I am stunned.  Really.  It is the most garden-y beer garden I have seen yet.  It is the very definition of lush.  The area is drenched in shade.  The flora is wildly varied.  Each of the countless trees is different than the one next to it.  There are planted flowers in the center.  The space itself is not very open though it is very comfortable.  I feel like I am in “The Beer Garden Exhibit” at the botanical gardens.


As I look to the left, there is a small waterfall falling from the trees.  Beside it I can see a small set of meandering stairs that leads into the foliage.  It takes you to 2 private alcoves that each sit at least 4 people.  They are magical.  As I wander down the small path I find 2 more alcoves.  They are set a little apart from the rest of the area because of the level change but still central to the garden.


I make my way back to the main floor of the garden.  There are set of round tables set up in a more communal fashion to the right.  A few older men are sitting there, laughing and drinking on the sunny afternoon.  All together, the space is rather small compared to the gardens I have seen that are set up more conventionally.  I love how cozy and cool it feels.  I can hardly decide where to sit!  When I do, I choose to plop down right in the middle, under one of the pines.


Even the fence is draped in green vines that creep all around the perimeter of the garden.  I am encased in greenery and it feels fresh and clean.  I begin to notice that I am not alone.  There are faces peering at me through the leaves!  They are wonderful carvings!  They are hidden all around, some more hidden than others.  There are quaint little lamps either in the trees or on the ground.  I can picture them giving off a pleasant soft light as the dark of the evening sets in.  In the meantime, I sit and sip my local brew in bliss.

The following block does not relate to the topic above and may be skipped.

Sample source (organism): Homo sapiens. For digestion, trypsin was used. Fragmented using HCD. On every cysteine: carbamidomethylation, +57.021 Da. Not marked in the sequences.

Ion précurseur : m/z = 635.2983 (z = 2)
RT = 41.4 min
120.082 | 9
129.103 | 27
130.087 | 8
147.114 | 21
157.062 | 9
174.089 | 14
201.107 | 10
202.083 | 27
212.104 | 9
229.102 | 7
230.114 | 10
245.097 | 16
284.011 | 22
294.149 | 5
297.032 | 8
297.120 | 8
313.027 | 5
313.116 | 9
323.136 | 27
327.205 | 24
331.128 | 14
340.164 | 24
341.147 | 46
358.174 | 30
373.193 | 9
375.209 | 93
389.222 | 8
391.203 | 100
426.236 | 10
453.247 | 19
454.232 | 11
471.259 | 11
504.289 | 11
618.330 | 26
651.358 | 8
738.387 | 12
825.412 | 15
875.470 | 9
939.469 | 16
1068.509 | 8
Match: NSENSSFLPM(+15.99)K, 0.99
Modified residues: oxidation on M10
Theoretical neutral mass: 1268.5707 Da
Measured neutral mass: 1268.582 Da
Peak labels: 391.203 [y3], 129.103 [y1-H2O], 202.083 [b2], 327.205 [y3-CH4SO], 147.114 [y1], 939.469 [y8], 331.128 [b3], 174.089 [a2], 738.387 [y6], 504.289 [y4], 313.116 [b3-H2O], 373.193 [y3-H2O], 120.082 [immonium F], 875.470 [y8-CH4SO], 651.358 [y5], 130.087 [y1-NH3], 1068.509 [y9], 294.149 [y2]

I see a man going around wiping off some tables and ask if he is the owner or GM.  He is the manager but he doesn’t seem to eager to talk to me when I tell him that I am not from the newspaper.  He is expecting someone that day that will write an article about the Hog Wallow.  Sorry dude, it’s just me.  I ask him quickly “Why a beer garden?”  He responds that they focus more on the nightlife and getting bands to come.  I am a little put off at his dismissal of this amazing space as being merely a good place to listen to music at night.  If no one ever played a note or danced a move here, it would still be a remarkable spot just being what it is.

The bartender, on the other hand, is extremely helpful and friendly.  She tells me about its’ history as an old mill then as a Civilian Conservation Corps bunkhouse almost 70 years ago.  She remarks that despite the religiosity that the region is known for, there aren’t really too many restrictive laws.  It is merely on the people themselves to decide where and what they will do.  She does tell me about the old Zion Curtain law that was meant to keep underage patrons from seeing alcoholic drinks being poured to protect their fragile minds.

I love this little hideaway.  It is old, clean, fresh, shady (the good kind) and purely relaxing.  I grab another brew and just sit and soak it in.

A little Beer Garden of Eden, right in Salt Lake City, holy cow!